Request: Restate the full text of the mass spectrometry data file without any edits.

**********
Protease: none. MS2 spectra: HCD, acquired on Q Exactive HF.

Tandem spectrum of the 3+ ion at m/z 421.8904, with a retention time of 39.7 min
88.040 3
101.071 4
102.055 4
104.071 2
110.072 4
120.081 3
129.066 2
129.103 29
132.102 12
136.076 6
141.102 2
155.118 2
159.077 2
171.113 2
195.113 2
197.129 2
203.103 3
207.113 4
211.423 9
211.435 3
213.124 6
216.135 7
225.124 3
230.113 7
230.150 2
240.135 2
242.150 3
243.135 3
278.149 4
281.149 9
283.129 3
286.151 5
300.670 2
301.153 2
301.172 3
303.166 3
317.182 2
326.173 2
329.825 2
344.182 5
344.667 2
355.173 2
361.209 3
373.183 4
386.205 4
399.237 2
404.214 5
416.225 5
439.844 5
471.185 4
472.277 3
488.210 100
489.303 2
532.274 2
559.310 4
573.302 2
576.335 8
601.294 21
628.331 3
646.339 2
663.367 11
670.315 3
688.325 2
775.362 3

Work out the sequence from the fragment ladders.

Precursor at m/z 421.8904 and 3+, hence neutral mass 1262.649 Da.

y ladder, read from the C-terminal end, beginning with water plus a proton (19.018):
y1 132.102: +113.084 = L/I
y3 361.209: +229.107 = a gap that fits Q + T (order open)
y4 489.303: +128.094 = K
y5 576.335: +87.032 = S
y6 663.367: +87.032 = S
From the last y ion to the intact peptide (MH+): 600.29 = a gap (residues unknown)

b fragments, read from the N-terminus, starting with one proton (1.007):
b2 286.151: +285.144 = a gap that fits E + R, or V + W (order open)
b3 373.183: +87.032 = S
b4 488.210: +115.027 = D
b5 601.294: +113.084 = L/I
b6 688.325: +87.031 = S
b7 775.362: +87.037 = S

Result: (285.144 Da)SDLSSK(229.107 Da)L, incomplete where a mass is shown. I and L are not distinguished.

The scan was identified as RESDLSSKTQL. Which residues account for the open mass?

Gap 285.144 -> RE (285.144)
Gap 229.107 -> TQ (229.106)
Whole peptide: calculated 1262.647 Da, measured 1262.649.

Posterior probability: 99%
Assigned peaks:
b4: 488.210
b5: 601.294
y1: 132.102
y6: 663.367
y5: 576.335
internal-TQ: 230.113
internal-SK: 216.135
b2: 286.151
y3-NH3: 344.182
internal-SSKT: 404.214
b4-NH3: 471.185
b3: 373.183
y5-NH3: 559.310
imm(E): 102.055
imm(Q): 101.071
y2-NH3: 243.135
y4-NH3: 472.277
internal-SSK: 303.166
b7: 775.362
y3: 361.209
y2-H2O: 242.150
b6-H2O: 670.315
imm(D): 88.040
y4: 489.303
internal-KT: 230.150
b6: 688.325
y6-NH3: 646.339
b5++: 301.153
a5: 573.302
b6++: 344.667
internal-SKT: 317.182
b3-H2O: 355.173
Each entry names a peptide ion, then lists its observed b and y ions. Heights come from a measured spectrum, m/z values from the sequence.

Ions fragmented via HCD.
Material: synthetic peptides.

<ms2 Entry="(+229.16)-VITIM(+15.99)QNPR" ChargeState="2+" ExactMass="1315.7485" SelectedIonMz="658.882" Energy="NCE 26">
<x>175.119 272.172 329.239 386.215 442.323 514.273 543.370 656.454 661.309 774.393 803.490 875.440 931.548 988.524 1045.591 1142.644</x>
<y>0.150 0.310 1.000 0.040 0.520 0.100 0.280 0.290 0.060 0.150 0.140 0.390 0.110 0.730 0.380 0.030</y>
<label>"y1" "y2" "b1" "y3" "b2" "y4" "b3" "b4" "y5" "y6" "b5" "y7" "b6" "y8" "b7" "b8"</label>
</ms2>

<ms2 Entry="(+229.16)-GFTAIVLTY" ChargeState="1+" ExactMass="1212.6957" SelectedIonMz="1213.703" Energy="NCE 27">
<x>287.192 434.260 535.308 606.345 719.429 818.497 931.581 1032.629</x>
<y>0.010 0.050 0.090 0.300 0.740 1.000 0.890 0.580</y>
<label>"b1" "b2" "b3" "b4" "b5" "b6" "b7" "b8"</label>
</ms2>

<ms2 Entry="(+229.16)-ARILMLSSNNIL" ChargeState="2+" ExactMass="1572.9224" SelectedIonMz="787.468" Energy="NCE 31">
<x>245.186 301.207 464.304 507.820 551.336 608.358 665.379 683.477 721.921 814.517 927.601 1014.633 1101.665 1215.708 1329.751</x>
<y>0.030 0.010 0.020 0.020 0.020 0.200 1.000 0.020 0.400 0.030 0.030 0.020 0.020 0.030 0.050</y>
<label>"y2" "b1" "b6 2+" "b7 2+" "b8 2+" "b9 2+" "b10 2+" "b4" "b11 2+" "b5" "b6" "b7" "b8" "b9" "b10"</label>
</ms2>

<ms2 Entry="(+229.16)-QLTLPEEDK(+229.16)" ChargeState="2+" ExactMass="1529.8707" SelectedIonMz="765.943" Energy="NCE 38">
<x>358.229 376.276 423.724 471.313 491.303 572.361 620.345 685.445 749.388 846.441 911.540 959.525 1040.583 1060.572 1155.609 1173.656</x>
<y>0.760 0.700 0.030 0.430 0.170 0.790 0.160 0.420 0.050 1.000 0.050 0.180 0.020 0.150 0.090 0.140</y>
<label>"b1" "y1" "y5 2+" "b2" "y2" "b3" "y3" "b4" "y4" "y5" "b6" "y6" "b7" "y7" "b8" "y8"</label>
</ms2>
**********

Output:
Protease: none. MS2 spectra: HCD, acquired on Q Exactive HF.

Tandem spectrum of the 3+ ion at m/z 421.8904, with a retention time of 39.7 min
88.040 3
101.071 4
102.055 4
104.071 2
110.072 4
120.081 3
129.066 2
129.103 29
132.102 12
136.076 6
141.102 2
155.118 2
159.077 2
171.113 2
195.113 2
197.129 2
203.103 3
207.113 4
211.423 9
211.435 3
213.124 6
216.135 7
225.124 3
230.113 7
230.150 2
240.135 2
242.150 3
243.135 3
278.149 4
281.149 9
283.129 3
286.151 5
300.670 2
301.153 2
301.172 3
303.166 3
317.182 2
326.173 2
329.825 2
344.182 5
344.667 2
355.173 2
361.209 3
373.183 4
386.205 4
399.237 2
404.214 5
416.225 5
439.844 5
471.185 4
472.277 3
488.210 100
489.303 2
532.274 2
559.310 4
573.302 2
576.335 8
601.294 21
628.331 3
646.339 2
663.367 11
670.315 3
688.325 2
775.362 3

Work out the sequence from the fragment ladders.

Precursor at m/z 421.8904 and 3+, hence neutral mass 1262.649 Da.

y ladder, read from the C-terminal end, beginning with water plus a proton (19.018):
y1 132.102: +113.084 = L/I
y3 361.209: +229.107 = a gap that fits Q + T (order open)
y4 489.303: +128.094 = K
y5 576.335: +87.032 = S
y6 663.367: +87.032 = S
From the last y ion to the intact peptide (MH+): 600.29 = a gap (residues unknown)

b fragments, read from the N-terminus, starting with one proton (1.007):
b2 286.151: +285.144 = a gap that fits E + R, or V + W (order open)
b3 373.183: +87.032 = S
b4 488.210: +115.027 = D
b5 601.294: +113.084 = L/I
b6 688.325: +87.031 = S
b7 775.362: +87.037 = S

Result: (285.144 Da)SDLSSK(229.107 Da)L, incomplete where a mass is shown. I and L are not distinguished.

The scan was identified as RESDLSSKTQL. Which residues account for the open mass?

Gap 285.144 -> RE (285.144)
Gap 229.107 -> TQ (229.106)
Whole peptide: calculated 1262.647 Da, measured 1262.649.

Posterior probability: 99%
Assigned peaks:
b4: 488.210
b5: 601.294
y1: 132.102
y6: 663.367
y5: 576.335
internal-TQ: 230.113
internal-SK: 216.135
b2: 286.151
y3-NH3: 344.182
internal-SSKT: 404.214
b4-NH3: 471.185
b3: 373.183
y5-NH3: 559.310
imm(E): 102.055
imm(Q): 101.071
y2-NH3: 243.135
y4-NH3: 472.277
internal-SSK: 303.166
b7: 775.362
y3: 361.209
y2-H2O: 242.150
b6-H2O: 670.315
imm(D): 88.040
y4: 489.303
internal-KT: 230.150
b6: 688.325
y6-NH3: 646.339
b5++: 301.153
a5: 573.302
b6++: 344.667
internal-SKT: 317.182
b3-H2O: 355.173
Each entry names a peptide ion, then lists its observed b and y ions. Heights come from a measured spectrum, m/z values from the sequence.

Ions fragmented via HCD.
Material: synthetic peptides.

<ms2 Entry="(+229.16)-VITIM(+15.99)QNPR" ChargeState="2+" ExactMass="1315.7485" SelectedIonMz="658.882" Energy="NCE 26">
<x>175.119 272.172 329.239 386.215 442.323 514.273 543.370 656.454 661.309 774.393 803.490 875.440 931.548 988.524 1045.591 1142.644</x>
<y>0.150 0.310 1.000 0.040 0.520 0.100 0.280 0.290 0.060 0.150 0.140 0.390 0.110 0.730 0.380 0.030</y>
<label>"y1" "y2" "b1" "y3" "b2" "y4" "b3" "b4" "y5" "y6" "b5" "y7" "b6" "y8" "b7" "b8"</label>
</ms2>

<ms2 Entry="(+229.16)-GFTAIVLTY" ChargeState="1+" ExactMass="1212.6957" SelectedIonMz="1213.703" Energy="NCE 27">
<x>287.192 434.260 535.308 606.345 719.429 818.497 931.581 1032.629</x>
<y>0.010 0.050 0.090 0.300 0.740 1.000 0.890 0.580</y>
<label>"b1" "b2" "b3" "b4" "b5" "b6" "b7" "b8"</label>
</ms2>

<ms2 Entry="(+229.16)-ARILMLSSNNIL" ChargeState="2+" ExactMass="1572.9224" SelectedIonMz="787.468" Energy="NCE 31">
<x>245.186 301.207 464.304 507.820 551.336 608.358 665.379 683.477 721.921 814.517 927.601 1014.633 1101.665 1215.708 1329.751</x>
<y>0.030 0.010 0.020 0.020 0.020 0.200 1.000 0.020 0.400 0.030 0.030 0.020 0.020 0.030 0.050</y>
<label>"y2" "b1" "b6 2+" "b7 2+" "b8 2+" "b9 2+" "b10 2+" "b4" "b11 2+" "b5" "b6" "b7" "b8" "b9" "b10"</label>
</ms2>

<ms2 Entry="(+229.16)-QLTLPEEDK(+229.16)" ChargeState="2+" ExactMass="1529.8707" SelectedIonMz="765.943" Energy="NCE 38">
<x>358.229 376.276 423.724 471.313 491.303 572.361 620.345 685.445 749.388 846.441 911.540 959.525 1040.583 1060.572 1155.609 1173.656</x>
<y>0.760 0.700 0.030 0.430 0.170 0.790 0.160 0.420 0.050 1.000 0.050 0.180 0.020 0.150 0.090 0.140</y>
<label>"b1" "y1" "y5 2+" "b2" "y2" "b3" "y3" "b4" "y4" "y5" "b6" "y6" "b7" "y7" "b8" "y8"</label>
</ms2>